Stocks end lower as Nasdaq leads averages on the downside
The major averages spent the early part of the session searching for direction, and were all in positive ground for a time, before moving lower and staying in the red for the rest of the session. The S&P 500 ran its losing streak to a third day as its losses accelerated after the benchmark index fell below its 50-day moving average. Technology shares, and in turn the Nasdaq, were among the day's notable underperformers.
ECONOMIC EVENTS: In the U.S., the current account deficit widened dramatically to a 12-year high of $170.5B in Q2 from a $111.5B gap in Q1. The leading economic indicators index rose 1.2% to 106.5 in August. The University of Michigan consumer sentiment survey rose to a 6-month high of 78.9 in the preliminary report for September, which was much better than expected and up from 74.1 in August. In energy news, Baker Hughes reported that the U.S. rig count is up 1 from last week to 255, with oil rigs down 1 to 179.
The latest data from the Johns Hopkins Whiting School of Engineering shows there are now 30.2M confirmed cases of COVID-19 worldwide, including 6.68M in the U.S., and 946,963 deaths due to the disease. In other COVID-19 news, the Centers for Disease Control and Prevention updated its guidance on COVID-19 testing, saying that due to the significance of asymptomatic and pre-symptomatic transmission, this guidance further reinforces the need to test asymptomatic persons, including close contacts of a person with documented SARS-CoV-2 infection.
TOP NEWS: The Department of Commerce announced prohibitions on transactions relating to mobile applications WeChat and TikTok to "safeguard the national security of the United States." In a statement, Commerce said, "The Chinese Communist Party has demonstrated the means and motives to use these apps to threaten the national security, foreign policy, and the economy of the U.S. Today's announced prohibitions, when combined, protect users in the U.S. by eliminating access to these applications and significantly reducing their functionality." As of September 20, 2020, the following transactions are prohibited: Any provision of service to distribute or maintain the WeChat or TikTok mobile applications, constituent code, or application updates through an online mobile application store in the U.S.; Any provision of services through the WeChat mobile application for the purpose of transferring funds or processing payments within the U.S. The President has provided until November 12 for the national security concerns posed by TikTok to be resolved. If they are, the prohibitions in this order may be lifted, the department added.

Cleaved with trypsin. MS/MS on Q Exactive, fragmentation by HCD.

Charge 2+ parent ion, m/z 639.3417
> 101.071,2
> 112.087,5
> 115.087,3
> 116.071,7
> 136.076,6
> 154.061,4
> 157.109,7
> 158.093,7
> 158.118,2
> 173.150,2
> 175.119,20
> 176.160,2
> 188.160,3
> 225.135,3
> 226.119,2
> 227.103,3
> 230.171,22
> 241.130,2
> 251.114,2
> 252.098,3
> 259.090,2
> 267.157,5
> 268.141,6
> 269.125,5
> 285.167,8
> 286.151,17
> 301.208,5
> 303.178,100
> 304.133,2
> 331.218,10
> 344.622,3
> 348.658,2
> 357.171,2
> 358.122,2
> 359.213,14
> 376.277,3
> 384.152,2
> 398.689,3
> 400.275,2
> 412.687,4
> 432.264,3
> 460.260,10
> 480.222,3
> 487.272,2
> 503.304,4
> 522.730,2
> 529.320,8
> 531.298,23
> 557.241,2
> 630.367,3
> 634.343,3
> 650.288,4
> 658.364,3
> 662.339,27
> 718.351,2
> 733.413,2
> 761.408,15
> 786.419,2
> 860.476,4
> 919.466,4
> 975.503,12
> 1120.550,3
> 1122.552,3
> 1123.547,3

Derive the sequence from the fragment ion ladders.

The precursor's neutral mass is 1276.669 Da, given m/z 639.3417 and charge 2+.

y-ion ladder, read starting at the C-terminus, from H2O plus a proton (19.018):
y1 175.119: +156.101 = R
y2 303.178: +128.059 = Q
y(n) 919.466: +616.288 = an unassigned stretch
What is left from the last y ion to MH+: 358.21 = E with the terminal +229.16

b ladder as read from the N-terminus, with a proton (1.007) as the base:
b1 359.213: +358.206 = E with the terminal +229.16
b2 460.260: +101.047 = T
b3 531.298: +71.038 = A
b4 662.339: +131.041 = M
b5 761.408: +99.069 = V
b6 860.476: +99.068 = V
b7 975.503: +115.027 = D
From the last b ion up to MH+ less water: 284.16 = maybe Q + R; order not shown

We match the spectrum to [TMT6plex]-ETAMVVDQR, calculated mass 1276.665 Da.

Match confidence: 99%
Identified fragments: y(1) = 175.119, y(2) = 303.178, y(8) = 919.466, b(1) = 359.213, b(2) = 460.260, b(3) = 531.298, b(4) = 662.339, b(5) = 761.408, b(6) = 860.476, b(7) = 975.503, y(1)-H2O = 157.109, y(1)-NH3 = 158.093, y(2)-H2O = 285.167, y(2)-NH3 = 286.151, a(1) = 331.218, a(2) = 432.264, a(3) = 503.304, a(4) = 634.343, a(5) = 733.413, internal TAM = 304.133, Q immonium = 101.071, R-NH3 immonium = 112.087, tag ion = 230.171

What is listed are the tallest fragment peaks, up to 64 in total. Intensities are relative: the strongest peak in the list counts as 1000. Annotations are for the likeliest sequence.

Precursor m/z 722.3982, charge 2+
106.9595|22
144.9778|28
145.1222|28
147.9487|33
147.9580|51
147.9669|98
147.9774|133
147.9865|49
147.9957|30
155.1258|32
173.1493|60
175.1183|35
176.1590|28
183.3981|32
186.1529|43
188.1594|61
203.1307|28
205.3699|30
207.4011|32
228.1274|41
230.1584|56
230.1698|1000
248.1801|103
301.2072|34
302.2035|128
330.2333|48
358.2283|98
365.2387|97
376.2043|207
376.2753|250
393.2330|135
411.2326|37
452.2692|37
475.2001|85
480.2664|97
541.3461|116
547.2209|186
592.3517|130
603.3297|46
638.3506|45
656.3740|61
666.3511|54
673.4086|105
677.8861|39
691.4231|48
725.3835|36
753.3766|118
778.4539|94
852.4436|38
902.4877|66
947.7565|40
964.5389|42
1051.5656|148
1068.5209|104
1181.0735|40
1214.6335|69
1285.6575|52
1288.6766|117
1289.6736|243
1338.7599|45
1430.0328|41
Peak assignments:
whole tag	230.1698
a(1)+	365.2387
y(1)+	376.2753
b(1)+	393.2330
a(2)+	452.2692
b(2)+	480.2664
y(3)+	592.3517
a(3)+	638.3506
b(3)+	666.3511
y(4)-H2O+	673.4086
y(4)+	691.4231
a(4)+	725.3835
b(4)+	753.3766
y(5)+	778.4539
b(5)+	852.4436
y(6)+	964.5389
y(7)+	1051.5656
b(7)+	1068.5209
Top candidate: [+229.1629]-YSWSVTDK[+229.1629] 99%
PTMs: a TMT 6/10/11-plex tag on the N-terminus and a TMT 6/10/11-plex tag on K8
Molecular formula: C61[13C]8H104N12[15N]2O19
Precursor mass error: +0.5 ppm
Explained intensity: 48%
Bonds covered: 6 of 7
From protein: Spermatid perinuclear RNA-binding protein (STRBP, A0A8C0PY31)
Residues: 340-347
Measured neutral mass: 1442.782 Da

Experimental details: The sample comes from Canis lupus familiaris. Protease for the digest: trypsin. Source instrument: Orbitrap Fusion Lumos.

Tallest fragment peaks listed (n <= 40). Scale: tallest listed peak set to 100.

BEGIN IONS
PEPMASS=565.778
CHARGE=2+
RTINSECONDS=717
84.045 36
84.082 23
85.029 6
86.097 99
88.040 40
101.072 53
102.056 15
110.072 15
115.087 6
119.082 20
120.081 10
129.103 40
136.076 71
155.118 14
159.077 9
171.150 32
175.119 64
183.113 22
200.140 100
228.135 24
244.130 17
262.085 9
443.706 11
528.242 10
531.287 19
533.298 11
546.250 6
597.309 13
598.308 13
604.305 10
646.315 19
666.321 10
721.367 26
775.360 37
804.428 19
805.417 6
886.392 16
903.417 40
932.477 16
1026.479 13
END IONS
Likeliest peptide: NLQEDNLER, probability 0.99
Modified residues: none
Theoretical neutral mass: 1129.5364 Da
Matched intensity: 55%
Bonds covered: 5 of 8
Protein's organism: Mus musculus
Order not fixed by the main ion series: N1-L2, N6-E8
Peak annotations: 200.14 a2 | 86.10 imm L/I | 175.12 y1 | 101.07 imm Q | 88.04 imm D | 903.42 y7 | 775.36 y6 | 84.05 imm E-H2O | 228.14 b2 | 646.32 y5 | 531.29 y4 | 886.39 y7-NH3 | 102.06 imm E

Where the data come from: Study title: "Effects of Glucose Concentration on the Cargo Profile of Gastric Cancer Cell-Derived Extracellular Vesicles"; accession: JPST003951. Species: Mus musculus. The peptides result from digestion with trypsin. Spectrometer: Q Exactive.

U.S. investors, including Oracle (ORCL), are poised to own at least a 60% interest in TikTok after the company's Chinese parent ByteDance agreed to a revised term sheet issued by the U.S. Treasury to address national security worries regarding a proposed deal, Reuters' David Shepardson has previously reported. The new company, known as TikTok Global, will have a majority of American directors and a U.S. CEO, the author said, noting that Oracle would take a 20% stake while Walmart (WMT) is also expected to take an equity interest under the proposed agreement.
Following the latest on the TikTok saga, Oracle shares closed down fractionally, while TikTok rival Snap's (SNAP) shares fell 2%.
On September 13, Microsoft (MSFT) said in a blog post that ByteDance had chosen not to sell the U.S. assets of TikTok to the company. "We are confident our proposal would have been good for TikTok's users, while protecting national security interests," the company said at that time.
Last night, the Federal Reserve Board released its hypothetical scenarios for a second round of bank stress tests, which it is performing "due to the continued uncertainty from the COVID event." Vice Chair Randal K. Quarles said: "Although the economy has improved materially over the last quarter, uncertainty over the course of the next few quarters remains unusually high, and these two additional tests will provide more information on the resiliency of large banks." In light of the heightened economic uncertainty, the Board previously required banks to take several actions to preserve their capital levels in the third quarter of this year. The Board will announce by the end of September whether those measures to preserve capital will be extended into the fourth quarter, the Fed reported. Some of the largest publicly traded U.S. bank companies include Bank of America (BAC), Citi (C), Goldman Sachs (GS), JPMorgan (JPM), Morgan Stanley (MS), U.S. Bancorp (USB) and Wells Fargo (WFC).
MAJOR MOVERS: Among the noteworthy gainers was Triumph Group (TGI), which rose 7.8% after Dealreporter said that sector advisors think the company may attract strategic suitors. Also higher was Fluidigm (FLDM), which gained 14.3% after Citron Research reiterated its long position on the stock with a $20 price target.
Among the notable losers was Beyond Meat (BYND), which slid 5.2% after JPMorgan analyst Ken Goldman downgraded the stock to Underweight from Neutral citing what he sees as "sluggish" fundamentals. Also lower was OneWater Marine (ONEW), which fell 9.7% after its 3.171M share secondary offering priced at $20.00.
INDEXES: The Dow fell 244.56, or 0.88%, to 27,657.42, the Nasdaq lost 116.99, or 1.07%, to 10,793.28, and the S&P 500 declined 37.54, or 1.12%, to 3,319.47.